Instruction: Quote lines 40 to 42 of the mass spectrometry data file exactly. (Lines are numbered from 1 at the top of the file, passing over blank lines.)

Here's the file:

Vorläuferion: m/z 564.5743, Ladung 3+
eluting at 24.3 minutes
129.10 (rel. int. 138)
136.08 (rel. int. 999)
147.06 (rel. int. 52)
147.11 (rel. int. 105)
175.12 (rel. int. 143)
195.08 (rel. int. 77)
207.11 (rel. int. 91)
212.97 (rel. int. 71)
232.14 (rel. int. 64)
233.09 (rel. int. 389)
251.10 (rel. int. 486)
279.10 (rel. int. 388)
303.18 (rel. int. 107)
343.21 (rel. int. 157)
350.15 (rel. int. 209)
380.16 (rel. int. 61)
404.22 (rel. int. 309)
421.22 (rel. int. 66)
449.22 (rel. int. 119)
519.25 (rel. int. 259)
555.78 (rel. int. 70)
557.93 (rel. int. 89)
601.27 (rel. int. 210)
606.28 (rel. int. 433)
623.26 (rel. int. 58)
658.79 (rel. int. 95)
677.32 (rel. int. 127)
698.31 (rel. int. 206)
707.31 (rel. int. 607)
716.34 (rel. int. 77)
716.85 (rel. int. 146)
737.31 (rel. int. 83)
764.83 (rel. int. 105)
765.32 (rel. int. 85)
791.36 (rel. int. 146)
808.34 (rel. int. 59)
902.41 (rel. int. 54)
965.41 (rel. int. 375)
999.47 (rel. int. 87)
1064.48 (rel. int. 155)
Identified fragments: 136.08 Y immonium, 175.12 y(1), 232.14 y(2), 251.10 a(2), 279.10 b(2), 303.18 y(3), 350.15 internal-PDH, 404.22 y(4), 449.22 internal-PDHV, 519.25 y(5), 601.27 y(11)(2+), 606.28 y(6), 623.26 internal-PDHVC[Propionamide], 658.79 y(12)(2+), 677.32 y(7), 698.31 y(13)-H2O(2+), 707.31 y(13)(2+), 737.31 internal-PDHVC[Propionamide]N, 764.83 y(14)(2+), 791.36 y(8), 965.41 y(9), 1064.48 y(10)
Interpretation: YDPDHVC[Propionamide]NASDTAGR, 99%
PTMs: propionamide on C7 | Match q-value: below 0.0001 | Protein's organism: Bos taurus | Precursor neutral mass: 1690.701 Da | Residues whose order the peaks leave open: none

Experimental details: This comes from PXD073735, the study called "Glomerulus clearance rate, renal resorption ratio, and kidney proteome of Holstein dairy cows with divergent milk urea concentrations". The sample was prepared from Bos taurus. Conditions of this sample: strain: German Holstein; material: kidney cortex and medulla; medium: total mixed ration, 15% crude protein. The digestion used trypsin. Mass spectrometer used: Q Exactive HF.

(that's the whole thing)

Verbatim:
965.41 (rel. int. 375)
999.47 (rel. int. 87)
1064.48 (rel. int. 155)